One of the primary problems is that Voip doesn’t work seamlessly with the emergency 911 system. With a 911 call from a local land line, the emergency dispatcher knows immediately the location and phone number of the caller.

Because of the geographic freedom of VoIP, some services don’t transmit the location of the caller. Voip callers must tell the 911 operator their phone numbers and locations.

Some providers said they are working on this problem and hope to soon have the technology in place to address it and offer improved 911 service.

Another problem is VoIP’s dependency on electricity. Voip needs not only the power in the home or office, but also in the switching stations throughout the networks on which the call travels – so an outage along the way can cut service.
Consumers with traditional phone systems are vulnerable if a hurricane knocks out power to one of those switching stations. But unless that happens or a tree falls on the phone line to a house, a traditional land line will continue to operate during a blackout.

Voip subscribers also would lose service if their broadband connections go down. So they might need to keep a land line open and a phone that isn’t cordless, or a wireless phone with a car-adapted charger.

Another Voip hitch is that it adds traffic on the highway carrying information to a computer. If a user is surfing the Web and downloading information, the phone’s extra congestion can slow the Internet flow.

In some cases, quality of the phone call suffers as well. Some providers set up their systems to give the phone priority, like a fast lane for certain drivers on the highway, so the caller won’t notice a decline in service when other Internet speeds bog down.

Some consumers also might find that they cannot transfer their current phone numbers to their VoIP.

What does the service cost?

Voip service among most providers serving Hampton Roads ranges from $15 to $50 per month, depending on the package purchased. The lowest-priced service generally limits the number of long-distance calls or charges a per-minute rate for long distance, aimed at customers with few out-of-towners in their phone books.

The service cost doesn’t include the monthly charge for broadband access, which ranges from $30 to $40 from most local providers. For customers who already subscribe to broadband service for the Internet, Voip offers more potential cost advantages than for those who have to add broadband to their monthly bills.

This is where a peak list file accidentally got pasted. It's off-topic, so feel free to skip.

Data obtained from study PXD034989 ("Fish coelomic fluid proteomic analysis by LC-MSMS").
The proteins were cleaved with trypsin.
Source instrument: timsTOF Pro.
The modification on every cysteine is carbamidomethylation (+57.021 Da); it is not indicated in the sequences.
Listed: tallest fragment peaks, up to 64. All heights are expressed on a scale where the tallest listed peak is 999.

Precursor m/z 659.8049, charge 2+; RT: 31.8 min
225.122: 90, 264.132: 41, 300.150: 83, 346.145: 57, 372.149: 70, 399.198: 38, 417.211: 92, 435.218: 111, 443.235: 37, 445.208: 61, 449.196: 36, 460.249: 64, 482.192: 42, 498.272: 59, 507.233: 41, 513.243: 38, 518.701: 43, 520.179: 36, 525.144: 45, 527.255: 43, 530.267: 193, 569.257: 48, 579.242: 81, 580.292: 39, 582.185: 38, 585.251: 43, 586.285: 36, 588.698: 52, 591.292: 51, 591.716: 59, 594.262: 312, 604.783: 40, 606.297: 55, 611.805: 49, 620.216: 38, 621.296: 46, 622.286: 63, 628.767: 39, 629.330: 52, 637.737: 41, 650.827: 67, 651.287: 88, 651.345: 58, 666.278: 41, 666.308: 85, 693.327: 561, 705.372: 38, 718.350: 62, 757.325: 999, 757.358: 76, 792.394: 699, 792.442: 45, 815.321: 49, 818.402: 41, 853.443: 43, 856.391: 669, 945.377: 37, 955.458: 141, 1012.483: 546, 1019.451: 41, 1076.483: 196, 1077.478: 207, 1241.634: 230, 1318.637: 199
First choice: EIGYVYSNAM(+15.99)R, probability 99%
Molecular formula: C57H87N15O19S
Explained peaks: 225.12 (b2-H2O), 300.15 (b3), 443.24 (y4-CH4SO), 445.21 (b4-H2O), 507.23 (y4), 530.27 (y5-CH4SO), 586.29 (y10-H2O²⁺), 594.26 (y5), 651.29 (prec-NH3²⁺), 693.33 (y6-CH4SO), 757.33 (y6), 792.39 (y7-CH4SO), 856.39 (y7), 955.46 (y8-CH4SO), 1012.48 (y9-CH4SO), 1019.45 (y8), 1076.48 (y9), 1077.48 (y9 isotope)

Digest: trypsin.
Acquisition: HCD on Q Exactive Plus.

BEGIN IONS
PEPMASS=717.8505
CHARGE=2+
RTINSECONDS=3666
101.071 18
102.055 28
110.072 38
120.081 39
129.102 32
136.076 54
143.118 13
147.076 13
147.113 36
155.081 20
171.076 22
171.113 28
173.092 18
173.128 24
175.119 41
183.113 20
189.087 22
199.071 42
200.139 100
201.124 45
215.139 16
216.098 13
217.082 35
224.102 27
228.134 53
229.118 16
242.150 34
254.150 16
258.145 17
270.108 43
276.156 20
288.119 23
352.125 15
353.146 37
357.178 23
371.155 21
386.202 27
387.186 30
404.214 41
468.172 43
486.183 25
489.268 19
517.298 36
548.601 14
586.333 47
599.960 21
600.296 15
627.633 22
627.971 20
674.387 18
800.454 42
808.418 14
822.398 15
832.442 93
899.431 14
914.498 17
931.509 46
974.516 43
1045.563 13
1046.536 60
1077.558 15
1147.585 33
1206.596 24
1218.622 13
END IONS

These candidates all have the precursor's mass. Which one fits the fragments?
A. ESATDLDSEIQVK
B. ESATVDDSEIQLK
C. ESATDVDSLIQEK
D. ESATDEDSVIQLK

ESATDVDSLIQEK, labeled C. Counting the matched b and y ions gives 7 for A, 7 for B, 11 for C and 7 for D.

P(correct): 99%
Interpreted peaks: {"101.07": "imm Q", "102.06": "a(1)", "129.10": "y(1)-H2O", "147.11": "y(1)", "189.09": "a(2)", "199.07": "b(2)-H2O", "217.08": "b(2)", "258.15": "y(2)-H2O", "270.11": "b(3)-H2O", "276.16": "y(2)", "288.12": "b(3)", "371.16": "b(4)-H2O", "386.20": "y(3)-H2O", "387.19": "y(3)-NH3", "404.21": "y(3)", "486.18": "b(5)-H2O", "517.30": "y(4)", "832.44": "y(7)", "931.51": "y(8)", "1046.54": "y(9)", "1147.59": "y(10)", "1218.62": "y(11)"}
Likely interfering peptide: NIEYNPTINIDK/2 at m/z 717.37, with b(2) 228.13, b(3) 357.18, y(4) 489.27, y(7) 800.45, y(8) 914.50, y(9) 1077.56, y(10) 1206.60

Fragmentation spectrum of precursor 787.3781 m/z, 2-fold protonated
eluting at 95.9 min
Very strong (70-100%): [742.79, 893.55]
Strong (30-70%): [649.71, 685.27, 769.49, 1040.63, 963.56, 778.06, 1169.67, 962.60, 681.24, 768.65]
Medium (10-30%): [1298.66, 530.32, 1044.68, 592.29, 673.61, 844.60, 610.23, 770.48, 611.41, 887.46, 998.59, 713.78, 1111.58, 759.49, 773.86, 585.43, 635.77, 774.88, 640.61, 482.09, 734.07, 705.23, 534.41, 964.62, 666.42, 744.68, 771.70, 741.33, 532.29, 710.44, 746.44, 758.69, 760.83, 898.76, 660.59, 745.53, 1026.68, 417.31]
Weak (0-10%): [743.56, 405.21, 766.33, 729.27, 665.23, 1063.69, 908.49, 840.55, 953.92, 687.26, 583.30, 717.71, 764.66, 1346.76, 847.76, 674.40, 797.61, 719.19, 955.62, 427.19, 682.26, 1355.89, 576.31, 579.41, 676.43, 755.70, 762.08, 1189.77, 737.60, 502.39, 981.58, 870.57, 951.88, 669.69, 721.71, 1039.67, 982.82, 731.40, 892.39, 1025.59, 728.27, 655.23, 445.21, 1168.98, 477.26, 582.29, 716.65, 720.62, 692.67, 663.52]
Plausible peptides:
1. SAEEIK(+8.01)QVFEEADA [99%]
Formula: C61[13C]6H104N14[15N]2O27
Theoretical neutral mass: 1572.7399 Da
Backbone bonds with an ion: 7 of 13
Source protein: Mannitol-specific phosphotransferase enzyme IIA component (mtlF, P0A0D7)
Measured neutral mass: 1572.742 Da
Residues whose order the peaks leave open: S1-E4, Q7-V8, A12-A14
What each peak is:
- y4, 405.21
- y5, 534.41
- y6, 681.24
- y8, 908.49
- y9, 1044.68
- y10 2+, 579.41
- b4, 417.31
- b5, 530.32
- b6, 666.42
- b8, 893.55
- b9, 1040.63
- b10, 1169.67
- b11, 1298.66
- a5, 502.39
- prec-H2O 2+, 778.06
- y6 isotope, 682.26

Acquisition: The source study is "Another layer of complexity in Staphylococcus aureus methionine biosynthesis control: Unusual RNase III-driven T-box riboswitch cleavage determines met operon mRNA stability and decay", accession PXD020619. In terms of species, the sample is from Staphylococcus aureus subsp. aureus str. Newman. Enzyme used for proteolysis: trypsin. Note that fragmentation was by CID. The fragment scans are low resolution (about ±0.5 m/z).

Some providers also have set-up fees for installation or equipment, which can add as much as $30 to the initial cost.

Like most phone service packages that charge a flat fee for unlimited calls, Voip brings the most savings for heavy phone users and those who make frequent long-distance calls.

Which companies are offering Voip service?

Phone companies are using their existing phone networks to move Voip calls that originate as Internet data.

Cable television companies, many of which offer phone service and high-speed Internet access through their cable lines, are also getting into VoIP. Cox Communications Inc., which serves most cable customers in Hampton Roads, has launched Voip in Roanoke but is still working out the technology to apply it to its system elsewhere, Cox spokesman Thom Prevette said.

Voip has spawned companies dedicated to Voip service, such as Vonage Holdings Corp., one of the nation’s largest such startups. It sells the adapter technology and carries calls on its self-managed Internet network.

Consumers should be aware that startups have limited track records and an unclear future, Breyault said. This is especially important with services that require contracts or have prices based on service for a certain length of time, when the companies might not stay around to carry that out.

As competition in traditional and wireless phone service has evolved in recent years, some companies struggled to manage costs and ended up shutting down, leaving customers suddenly without service in some cases.

Who regulates VoIP?

State and federal governments generally keep regulatory hands off the Internet and the services provided on it. In February 2004, the Federal Communications Commission declared that regulation of Voip as an Internet service should remain minimal for now.

But the agency has initiated further study to decide government’s role in protecting consumers, particularly with the involvement of large phone companies operating on traditionally regulated networks.

Bills now under consideration by the Virginia General Assembly would eliminate any state jurisdiction to regulate VoIP, and would exclude that service from the telephone and telecom categories that are currently regulated by the State Corporation Commission.

Industry groups are pushing for government to keep them free of regulation. But as Voip use grows, Breyault said, the need will increase for regulators to make sure those companies pay for universal telephone service, meet other federal requirements and provide number portability.